Then I left.


My Father used to take me fishin’ in the lakes up in the North when I was a boy. We would camp out for three days at a time, always by some blue lake that I still don’t think was real. There cannot be water in the world that is so blue. I was only a little boy but I remember that feelin’ that everythin’ around me was livin’ and that I was somehow more alive for being near it. My Father would take me out into the centre of the lake in an old chipped white fishing boat which he had bought very cheap. He was a big man, bearded and thick-set, and he always wore plaid and blue denim when we went out there. I recall he always smelt of whiskey, but never like an alcoholic- his was the smell of evenin’s in the winter. He was a man of few words but what ones he did say were always good and true, and I suppose he didn’t need words because he would always hold me close to him and always give me his time. And one day we were out on the lake and I asked him what he thought happened to us when we’re dying. And he said:

“What, once we’re dead?”

“No, before we’re dead. When you know you’re gonna die. What do people do?”
And he thought for a while and then he said:

“Your grand-daddy spoke to me about something like that when I was a boy. I’ll tell you what he said some day. I ain’t gonna tell you it jus’ yet cos it won’t mean a damn thing to you now. Course, it probably won’t mean a damn thing to you then, but one day you’ll understand. Maybe you’ll be an old feller yourself when you do. Jus’ like your daddy is.”

He was dyin’ a few years after that, when I was 17. He had cancer in his lungs which spread to near enough everywhere I could name. I sat by him on his death bed and he brought up what I’d asked him when we went fishin’ and it made me remember the promise he made. He said he thought I was probably old enough to know it, and even if I weren’t, he didn’t really care cos he’d never get another time to do it. And he held my hand in his and said:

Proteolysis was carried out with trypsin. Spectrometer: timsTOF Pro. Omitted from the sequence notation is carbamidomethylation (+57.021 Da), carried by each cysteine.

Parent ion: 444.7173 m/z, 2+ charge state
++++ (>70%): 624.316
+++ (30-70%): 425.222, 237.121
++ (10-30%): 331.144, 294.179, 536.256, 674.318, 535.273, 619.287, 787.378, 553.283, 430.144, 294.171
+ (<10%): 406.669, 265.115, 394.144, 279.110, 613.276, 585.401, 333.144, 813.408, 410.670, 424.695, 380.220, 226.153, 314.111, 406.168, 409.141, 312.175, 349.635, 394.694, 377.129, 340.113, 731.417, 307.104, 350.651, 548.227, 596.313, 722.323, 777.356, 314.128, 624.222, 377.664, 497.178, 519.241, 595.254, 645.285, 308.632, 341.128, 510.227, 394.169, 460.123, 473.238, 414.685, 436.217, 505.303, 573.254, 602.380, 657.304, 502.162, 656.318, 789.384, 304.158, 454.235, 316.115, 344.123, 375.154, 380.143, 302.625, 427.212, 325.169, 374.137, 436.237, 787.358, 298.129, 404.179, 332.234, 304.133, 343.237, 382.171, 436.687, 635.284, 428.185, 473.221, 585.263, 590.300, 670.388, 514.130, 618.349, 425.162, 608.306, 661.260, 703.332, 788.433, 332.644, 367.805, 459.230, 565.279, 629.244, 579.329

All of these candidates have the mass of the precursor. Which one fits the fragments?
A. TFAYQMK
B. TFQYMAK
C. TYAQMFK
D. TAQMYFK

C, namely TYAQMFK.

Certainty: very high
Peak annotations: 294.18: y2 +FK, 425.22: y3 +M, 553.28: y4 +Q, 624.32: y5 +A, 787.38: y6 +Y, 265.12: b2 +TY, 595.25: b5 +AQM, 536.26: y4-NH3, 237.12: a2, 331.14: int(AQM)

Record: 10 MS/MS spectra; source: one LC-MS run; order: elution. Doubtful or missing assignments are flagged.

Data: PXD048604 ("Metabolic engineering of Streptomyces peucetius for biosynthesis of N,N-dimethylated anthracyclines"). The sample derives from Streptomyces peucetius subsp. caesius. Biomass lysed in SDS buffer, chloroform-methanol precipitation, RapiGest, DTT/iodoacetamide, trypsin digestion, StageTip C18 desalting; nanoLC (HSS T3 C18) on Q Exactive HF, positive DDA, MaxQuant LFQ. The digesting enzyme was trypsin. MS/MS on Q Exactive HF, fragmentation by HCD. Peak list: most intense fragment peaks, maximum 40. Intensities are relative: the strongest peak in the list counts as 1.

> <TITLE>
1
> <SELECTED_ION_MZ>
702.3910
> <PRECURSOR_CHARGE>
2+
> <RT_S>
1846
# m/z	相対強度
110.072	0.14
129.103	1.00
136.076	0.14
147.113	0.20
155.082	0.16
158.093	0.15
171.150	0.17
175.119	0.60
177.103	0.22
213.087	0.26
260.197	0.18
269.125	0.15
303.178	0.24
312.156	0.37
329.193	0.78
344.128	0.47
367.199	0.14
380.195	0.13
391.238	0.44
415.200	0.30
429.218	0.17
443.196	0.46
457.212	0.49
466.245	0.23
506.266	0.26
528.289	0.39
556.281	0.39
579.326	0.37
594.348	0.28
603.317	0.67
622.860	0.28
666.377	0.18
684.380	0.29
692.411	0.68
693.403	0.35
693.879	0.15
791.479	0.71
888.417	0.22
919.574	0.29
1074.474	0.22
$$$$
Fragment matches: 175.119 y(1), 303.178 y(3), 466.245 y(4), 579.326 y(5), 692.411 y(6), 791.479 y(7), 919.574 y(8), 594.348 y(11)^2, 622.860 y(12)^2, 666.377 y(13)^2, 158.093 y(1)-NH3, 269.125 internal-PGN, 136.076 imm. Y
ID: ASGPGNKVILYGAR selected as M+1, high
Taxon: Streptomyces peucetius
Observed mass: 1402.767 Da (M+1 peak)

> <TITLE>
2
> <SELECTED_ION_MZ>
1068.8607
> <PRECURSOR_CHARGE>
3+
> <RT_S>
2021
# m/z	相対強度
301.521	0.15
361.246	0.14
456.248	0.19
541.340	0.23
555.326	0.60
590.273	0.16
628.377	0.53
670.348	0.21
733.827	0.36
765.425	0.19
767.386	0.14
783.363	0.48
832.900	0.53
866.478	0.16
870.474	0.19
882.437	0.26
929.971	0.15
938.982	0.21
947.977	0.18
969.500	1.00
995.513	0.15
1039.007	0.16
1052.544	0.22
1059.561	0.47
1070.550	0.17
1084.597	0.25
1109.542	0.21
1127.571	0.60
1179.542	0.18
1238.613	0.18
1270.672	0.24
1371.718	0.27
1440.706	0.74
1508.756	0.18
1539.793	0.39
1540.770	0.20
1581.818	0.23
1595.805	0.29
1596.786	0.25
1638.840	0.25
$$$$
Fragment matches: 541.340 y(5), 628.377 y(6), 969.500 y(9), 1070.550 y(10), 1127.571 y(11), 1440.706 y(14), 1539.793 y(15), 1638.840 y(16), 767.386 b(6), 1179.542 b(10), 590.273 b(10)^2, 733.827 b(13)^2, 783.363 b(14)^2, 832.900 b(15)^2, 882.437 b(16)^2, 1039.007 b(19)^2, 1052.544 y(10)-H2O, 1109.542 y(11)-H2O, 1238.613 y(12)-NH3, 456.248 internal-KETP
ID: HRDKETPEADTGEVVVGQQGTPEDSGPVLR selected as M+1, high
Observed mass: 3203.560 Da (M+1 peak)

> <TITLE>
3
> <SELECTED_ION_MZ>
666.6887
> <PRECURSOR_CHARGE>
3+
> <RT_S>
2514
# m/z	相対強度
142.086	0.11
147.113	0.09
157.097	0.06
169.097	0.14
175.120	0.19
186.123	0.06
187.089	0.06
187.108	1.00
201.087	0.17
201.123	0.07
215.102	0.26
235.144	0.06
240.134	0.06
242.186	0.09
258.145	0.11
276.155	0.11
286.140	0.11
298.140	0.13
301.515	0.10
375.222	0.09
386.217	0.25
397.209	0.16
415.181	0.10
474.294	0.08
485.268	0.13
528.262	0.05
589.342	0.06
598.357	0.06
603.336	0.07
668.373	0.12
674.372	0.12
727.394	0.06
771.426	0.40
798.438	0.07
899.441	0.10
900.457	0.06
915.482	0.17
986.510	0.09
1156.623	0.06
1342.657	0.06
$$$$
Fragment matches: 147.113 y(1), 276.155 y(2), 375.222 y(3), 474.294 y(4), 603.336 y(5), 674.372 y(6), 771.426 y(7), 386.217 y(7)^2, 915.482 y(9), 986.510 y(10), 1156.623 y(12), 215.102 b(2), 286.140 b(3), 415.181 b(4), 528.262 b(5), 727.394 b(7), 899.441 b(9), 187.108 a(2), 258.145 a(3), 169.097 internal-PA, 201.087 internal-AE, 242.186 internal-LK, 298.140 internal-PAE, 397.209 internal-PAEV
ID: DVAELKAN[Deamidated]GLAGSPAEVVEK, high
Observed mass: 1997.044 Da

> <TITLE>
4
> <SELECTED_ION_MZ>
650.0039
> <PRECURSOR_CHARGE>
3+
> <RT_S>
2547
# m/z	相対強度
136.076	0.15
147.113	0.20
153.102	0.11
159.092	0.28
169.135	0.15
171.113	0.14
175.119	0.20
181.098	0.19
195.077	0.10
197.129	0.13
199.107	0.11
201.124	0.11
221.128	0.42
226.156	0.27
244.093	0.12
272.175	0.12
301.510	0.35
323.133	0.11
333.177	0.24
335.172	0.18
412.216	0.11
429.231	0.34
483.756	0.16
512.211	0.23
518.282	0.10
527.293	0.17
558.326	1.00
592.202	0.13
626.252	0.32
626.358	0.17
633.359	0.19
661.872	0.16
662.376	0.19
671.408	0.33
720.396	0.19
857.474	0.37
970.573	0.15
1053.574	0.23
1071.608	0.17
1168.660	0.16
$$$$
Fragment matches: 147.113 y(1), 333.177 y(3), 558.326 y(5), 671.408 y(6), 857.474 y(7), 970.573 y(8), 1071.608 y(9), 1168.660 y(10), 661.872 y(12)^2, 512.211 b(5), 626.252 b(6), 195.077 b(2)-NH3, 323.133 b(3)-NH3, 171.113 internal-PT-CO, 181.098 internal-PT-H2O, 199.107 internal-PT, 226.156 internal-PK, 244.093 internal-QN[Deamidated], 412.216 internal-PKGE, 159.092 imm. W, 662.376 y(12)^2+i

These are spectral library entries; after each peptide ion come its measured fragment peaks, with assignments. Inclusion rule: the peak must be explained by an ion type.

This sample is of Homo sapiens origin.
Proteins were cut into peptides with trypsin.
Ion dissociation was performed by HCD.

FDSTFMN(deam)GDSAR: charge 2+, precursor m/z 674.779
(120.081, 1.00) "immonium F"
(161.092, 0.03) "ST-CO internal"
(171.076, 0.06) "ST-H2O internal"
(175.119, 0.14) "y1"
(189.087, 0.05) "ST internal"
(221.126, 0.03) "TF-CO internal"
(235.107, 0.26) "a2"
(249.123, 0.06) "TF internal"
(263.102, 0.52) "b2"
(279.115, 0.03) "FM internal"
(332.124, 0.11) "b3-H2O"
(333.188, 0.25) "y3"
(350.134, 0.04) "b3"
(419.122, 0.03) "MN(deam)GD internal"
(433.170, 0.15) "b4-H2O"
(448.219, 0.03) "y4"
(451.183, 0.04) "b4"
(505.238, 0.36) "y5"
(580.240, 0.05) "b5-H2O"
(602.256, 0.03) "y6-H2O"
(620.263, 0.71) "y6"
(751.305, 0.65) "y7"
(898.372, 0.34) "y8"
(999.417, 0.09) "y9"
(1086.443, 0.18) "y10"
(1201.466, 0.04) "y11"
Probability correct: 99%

“Never is the endin’ of a man’s story worth its beginning. All he can pray is that he knows for what he must be forgiven and that he is in a position to receive it.”


A few months after the funeral, I took a drive and found myself out on a stretch of desert road with which I was not familiar. I parked on the roadside, and walked on up the road for about a half hour, and when I grew tired, I took a seat behind a rock a little way off into the desert. I was lookin’ around me, seein’ if I could see birds, when I noticed a man with a huntin’ rifle about fifty yards or so ahead of me. I don’t think he even knew I was there. He was aimin’ at a herd of Mule deer, out in the grasslands. I watched them both for a little while, waitin’ for the shot, and I saw one of them start to stray away from the herd. It looked around itself for a while, maybe looking for shrubs, maybe just idly wanderin’, but somethin’ startled it and it looked up, and I could swear for just one moment that it looked straight at that feller with the rifle. And I thought that maybe every moment of its life had been leading to the point where it was standing right there- that it was born to walk away from the herd at that moment and stand where it was standing now, that a thread was tying that man and that creature to this very second. But then I thought that maybe that man had woken up this morning and decided to hunt game, and he stood in that spot because it took his fancy. That the deer had left the herd to look for shrubs and it had caught his eye because it was the easiest one to hit. I sat there and I knew that I could ask myself those questions till the day I die and I’d never know which one was right and which one was wrong.

But either way, he shot it.

Credit To – Stefan Rasmussen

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Mr. Peterson Saw Everything

March 22, 2015 at 12:00 AM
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During my sophomore year of high school, my family moved from urban Knoxville to a tiny one-horse town in Alabama. My dad’s employer offered him a significant promotion in exchange for helping to rebuild a failing branch of their company, though their desire to save that particular sector is still a mystery to me. The area itself was dying out, as the younger generations would leave after high school in hopes of escaping the boredom of small town life, and it was no wonder that the business was struggling to find or keep employees. However, my parents took a leap of faith and decided to relocate anyway.